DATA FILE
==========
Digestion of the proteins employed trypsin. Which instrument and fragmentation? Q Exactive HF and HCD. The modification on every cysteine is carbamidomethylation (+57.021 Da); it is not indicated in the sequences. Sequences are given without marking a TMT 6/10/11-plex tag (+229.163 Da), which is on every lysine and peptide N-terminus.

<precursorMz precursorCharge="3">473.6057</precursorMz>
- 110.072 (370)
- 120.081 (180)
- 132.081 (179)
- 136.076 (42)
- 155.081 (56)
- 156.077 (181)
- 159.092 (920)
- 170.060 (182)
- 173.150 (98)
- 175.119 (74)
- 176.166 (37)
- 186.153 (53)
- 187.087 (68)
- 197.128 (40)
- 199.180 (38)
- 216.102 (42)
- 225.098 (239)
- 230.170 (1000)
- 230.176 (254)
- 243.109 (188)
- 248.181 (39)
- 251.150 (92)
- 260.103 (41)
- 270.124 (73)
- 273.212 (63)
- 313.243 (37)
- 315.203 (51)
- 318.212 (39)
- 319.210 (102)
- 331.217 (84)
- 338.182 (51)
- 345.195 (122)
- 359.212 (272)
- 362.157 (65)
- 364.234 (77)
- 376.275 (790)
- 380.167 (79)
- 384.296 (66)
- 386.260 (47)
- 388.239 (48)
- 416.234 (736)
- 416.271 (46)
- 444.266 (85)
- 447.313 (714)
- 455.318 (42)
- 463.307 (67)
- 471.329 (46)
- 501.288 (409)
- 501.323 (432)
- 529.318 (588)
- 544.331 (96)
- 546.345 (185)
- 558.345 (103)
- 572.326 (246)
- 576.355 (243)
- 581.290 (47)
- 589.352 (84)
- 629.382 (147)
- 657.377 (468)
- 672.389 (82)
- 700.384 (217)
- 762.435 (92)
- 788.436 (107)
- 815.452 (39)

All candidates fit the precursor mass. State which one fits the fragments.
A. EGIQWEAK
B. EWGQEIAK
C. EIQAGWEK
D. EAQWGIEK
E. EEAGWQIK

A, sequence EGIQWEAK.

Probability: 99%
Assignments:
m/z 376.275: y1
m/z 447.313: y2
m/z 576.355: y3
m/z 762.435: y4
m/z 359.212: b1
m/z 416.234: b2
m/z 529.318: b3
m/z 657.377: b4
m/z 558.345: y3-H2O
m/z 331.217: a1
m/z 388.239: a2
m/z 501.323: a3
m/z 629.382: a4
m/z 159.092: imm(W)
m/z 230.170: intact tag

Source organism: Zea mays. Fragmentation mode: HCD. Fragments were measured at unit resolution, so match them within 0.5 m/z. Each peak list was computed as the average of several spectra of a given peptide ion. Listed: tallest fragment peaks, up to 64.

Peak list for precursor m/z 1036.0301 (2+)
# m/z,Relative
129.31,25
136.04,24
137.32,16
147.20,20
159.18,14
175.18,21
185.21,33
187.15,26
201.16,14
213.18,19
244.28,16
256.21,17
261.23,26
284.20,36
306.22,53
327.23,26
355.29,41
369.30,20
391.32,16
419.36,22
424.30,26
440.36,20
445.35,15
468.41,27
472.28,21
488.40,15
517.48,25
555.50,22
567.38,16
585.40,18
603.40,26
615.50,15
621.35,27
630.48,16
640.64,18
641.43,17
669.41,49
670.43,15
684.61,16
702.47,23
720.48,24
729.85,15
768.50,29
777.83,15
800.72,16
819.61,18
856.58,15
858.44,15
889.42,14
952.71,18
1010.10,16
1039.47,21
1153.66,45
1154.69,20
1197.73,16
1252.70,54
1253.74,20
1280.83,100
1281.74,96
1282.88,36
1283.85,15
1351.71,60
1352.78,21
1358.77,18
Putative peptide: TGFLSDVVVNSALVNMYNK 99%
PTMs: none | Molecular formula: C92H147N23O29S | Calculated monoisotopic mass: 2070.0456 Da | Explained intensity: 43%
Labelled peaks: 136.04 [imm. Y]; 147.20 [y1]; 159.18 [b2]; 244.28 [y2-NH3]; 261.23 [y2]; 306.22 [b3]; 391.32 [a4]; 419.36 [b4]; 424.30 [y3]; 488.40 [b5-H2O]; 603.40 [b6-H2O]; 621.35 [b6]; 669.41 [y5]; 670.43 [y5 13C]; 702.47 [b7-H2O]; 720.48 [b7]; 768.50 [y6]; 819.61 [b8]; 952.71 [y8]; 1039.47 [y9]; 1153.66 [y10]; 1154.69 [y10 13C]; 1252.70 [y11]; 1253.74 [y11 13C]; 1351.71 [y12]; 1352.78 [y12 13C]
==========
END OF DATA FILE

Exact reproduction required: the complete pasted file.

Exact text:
Digestion of the proteins employed trypsin. Which instrument and fragmentation? Q Exactive HF and HCD. The modification on every cysteine is carbamidomethylation (+57.021 Da); it is not indicated in the sequences. Sequences are given without marking a TMT 6/10/11-plex tag (+229.163 Da), which is on every lysine and peptide N-terminus.

<precursorMz precursorCharge="3">473.6057</precursorMz>
- 110.072 (370)
- 120.081 (180)
- 132.081 (179)
- 136.076 (42)
- 155.081 (56)
- 156.077 (181)
- 159.092 (920)
- 170.060 (182)
- 173.150 (98)
- 175.119 (74)
- 176.166 (37)
- 186.153 (53)
- 187.087 (68)
- 197.128 (40)
- 199.180 (38)
- 216.102 (42)
- 225.098 (239)
- 230.170 (1000)
- 230.176 (254)
- 243.109 (188)
- 248.181 (39)
- 251.150 (92)
- 260.103 (41)
- 270.124 (73)
- 273.212 (63)
- 313.243 (37)
- 315.203 (51)
- 318.212 (39)
- 319.210 (102)
- 331.217 (84)
- 338.182 (51)
- 345.195 (122)
- 359.212 (272)
- 362.157 (65)
- 364.234 (77)
- 376.275 (790)
- 380.167 (79)
- 384.296 (66)
- 386.260 (47)
- 388.239 (48)
- 416.234 (736)
- 416.271 (46)
- 444.266 (85)
- 447.313 (714)
- 455.318 (42)
- 463.307 (67)
- 471.329 (46)
- 501.288 (409)
- 501.323 (432)
- 529.318 (588)
- 544.331 (96)
- 546.345 (185)
- 558.345 (103)
- 572.326 (246)
- 576.355 (243)
- 581.290 (47)
- 589.352 (84)
- 629.382 (147)
- 657.377 (468)
- 672.389 (82)
- 700.384 (217)
- 762.435 (92)
- 788.436 (107)
- 815.452 (39)

All candidates fit the precursor mass. State which one fits the fragments.
A. EGIQWEAK
B. EWGQEIAK
C. EIQAGWEK
D. EAQWGIEK
E. EEAGWQIK

A, sequence EGIQWEAK.

Probability: 99%
Assignments:
m/z 376.275: y1
m/z 447.313: y2
m/z 576.355: y3
m/z 762.435: y4
m/z 359.212: b1
m/z 416.234: b2
m/z 529.318: b3
m/z 657.377: b4
m/z 558.345: y3-H2O
m/z 331.217: a1
m/z 388.239: a2
m/z 501.323: a3
m/z 629.382: a4
m/z 159.092: imm(W)
m/z 230.170: intact tag

Source organism: Zea mays. Fragmentation mode: HCD. Fragments were measured at unit resolution, so match them within 0.5 m/z. Each peak list was computed as the average of several spectra of a given peptide ion. Listed: tallest fragment peaks, up to 64.

Peak list for precursor m/z 1036.0301 (2+)
# m/z,Relative
129.31,25
136.04,24
137.32,16
147.20,20
159.18,14
175.18,21
185.21,33
187.15,26
201.16,14
213.18,19
244.28,16
256.21,17
261.23,26
284.20,36
306.22,53
327.23,26
355.29,41
369.30,20
391.32,16
419.36,22
424.30,26
440.36,20
445.35,15
468.41,27
472.28,21
488.40,15
517.48,25
555.50,22
567.38,16
585.40,18
603.40,26
615.50,15
621.35,27
630.48,16
640.64,18
641.43,17
669.41,49
670.43,15
684.61,16
702.47,23
720.48,24
729.85,15
768.50,29
777.83,15
800.72,16
819.61,18
856.58,15
858.44,15
889.42,14
952.71,18
1010.10,16
1039.47,21
1153.66,45
1154.69,20
1197.73,16
1252.70,54
1253.74,20
1280.83,100
1281.74,96
1282.88,36
1283.85,15
1351.71,60
1352.78,21
1358.77,18
Putative peptide: TGFLSDVVVNSALVNMYNK 99%
PTMs: none | Molecular formula: C92H147N23O29S | Calculated monoisotopic mass: 2070.0456 Da | Explained intensity: 43%
Labelled peaks: 136.04 [imm. Y]; 147.20 [y1]; 159.18 [b2]; 244.28 [y2-NH3]; 261.23 [y2]; 306.22 [b3]; 391.32 [a4]; 419.36 [b4]; 424.30 [y3]; 488.40 [b5-H2O]; 603.40 [b6-H2O]; 621.35 [b6]; 669.41 [y5]; 670.43 [y5 13C]; 702.47 [b7-H2O]; 720.48 [b7]; 768.50 [y6]; 819.61 [b8]; 952.71 [y8]; 1039.47 [y9]; 1153.66 [y10]; 1154.69 [y10 13C]; 1252.70 [y11]; 1253.74 [y11 13C]; 1351.71 [y12]; 1352.78 [y12 13C]